Tuesday, July 21, 2009

…We Choose To Go To The Moon In This Decade…

In September 1962 President John F. Kennedy, addressing a crowd gathered at Rice University in Houston, Texas, gave the speech which committed the US to the space race. The lines most people hear from this speech are: "We choose to go to the moon. We choose to go to the moon in this decade and do the other things, not because they are easy, but because they are hard, because that goal will serve to organize and measure the best of our energies and skills, because that challenge is one that we are willing to accept, one we are unwilling to postpone, and one which we intend to win, and the others, too."

In the intervening forty years the country has changed. It has changed in fundamental ways such that the statement and the underlying ideals encompassed there in seem quaint and out-dated today.

These days we don't choose to do things because they are hard. We choose do avoid things that are hard. We choose to ignore things because they are too hard or too complex for the news to sum-up in the twenty seconds they spend on any story. We choose to bury our heads in the sand and ignore that which may take effort or thought.

"Global warming is a hoax." The right cries because it is simpler to believe in some omnipotent and benevolent got who would never allow us to destroy yourself through our own stupidity, laziness, and hubris! There is a quote I heard once, it goes something like this: "To the skeptic no evidence is sufficient; to the true believer none is required."

But underlying that (and often quoted as an excuse to do nothing) is the cost and the effort required to change to a green society; a society that can sustain itself and one that won't blithely walk off a cliff while ignoring the cliff is there at all.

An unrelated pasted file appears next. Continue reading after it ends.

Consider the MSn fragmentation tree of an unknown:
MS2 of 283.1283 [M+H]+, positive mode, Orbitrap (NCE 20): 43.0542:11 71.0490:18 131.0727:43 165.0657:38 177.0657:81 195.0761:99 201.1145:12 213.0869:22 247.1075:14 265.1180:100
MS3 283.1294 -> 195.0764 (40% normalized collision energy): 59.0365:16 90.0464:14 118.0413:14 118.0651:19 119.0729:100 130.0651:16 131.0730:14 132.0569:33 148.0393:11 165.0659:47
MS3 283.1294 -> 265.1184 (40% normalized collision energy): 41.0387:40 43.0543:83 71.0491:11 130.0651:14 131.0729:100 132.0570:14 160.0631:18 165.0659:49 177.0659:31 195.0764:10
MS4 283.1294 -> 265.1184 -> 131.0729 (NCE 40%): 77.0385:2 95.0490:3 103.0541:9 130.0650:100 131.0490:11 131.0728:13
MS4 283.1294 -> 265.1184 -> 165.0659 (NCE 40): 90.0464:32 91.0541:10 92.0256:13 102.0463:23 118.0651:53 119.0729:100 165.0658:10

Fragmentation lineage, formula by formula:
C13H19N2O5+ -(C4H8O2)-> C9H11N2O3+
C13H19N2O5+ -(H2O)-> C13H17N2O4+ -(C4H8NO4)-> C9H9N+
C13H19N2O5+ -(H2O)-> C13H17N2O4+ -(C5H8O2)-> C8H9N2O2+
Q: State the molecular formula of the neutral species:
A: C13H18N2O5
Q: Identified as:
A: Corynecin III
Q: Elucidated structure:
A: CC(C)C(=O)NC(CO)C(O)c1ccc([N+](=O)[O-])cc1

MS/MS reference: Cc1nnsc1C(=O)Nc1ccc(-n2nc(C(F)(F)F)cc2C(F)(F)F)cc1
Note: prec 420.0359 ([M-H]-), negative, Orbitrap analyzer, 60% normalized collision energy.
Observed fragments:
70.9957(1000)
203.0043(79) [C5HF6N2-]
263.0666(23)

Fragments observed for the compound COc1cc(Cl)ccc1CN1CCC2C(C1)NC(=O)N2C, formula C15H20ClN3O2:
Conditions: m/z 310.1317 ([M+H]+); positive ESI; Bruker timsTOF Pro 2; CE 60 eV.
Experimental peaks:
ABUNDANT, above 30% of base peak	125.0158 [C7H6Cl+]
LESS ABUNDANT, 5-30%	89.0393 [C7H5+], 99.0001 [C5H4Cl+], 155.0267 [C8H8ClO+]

"America has the best healthcare in the world." Really? With the highest rate of uncovered citizens in the whole of the industrialized world? With more money spent per-capita for the care that is granted? With the need for the homeless, or even the under-employed to wait until a minor malady becomes life-threatening and they end-up in a hospital emergency room? Exactly, how is this the best in the world? But changing it would be hard! So we sit and wait for "the right time."

Perhaps the other lesson of the space race would be important to remember here. When we chose to go to the moon, we chose to commit resources and talent to the effort; we chose to prepare our population to contribute to the effort; we chose to commit time and talent! And just look at the benefits we have gleaned as a secondary benefit of the main goal: We trained US students in math and engineering. We built whole new industries to support the effort. Our industries became the envy of the world and without the need to start (or participate in) a major war!

We developed advanced technologies specifically for the space effort which are now making every-day life easier: Teflon, Global Positioning Satellites, Medical devices that can be worn to monitor or improve the health of the patient, Advanced miniaturization of computer equipment… What boon to mankind may be derived if we choose to overhaul healthcare or minimize the American impact on the environment?

Ah, but there is that problem. We'd have to choose to do it even though it is hard. Ah. Well! It was a nice thought… I guess we'll just have to sit here and wait until someone else figures out how to do it. And hope someone else thinks up a way to do it. The alternative is one none of us wants to contemplate.

Wherever you are today, I hope you're having a good day and I hope you will do something good for your community even if it is hard!

Don Bergquist – July 21, 2009 – Lakewood, Colorado, USA

5 comments:

Anonymous said...

Hi - Years ago I remember being very concerned about the Ozone layer. I felt silly for having worried so much about that one day when I learned that The Ozone layer had fixed itself.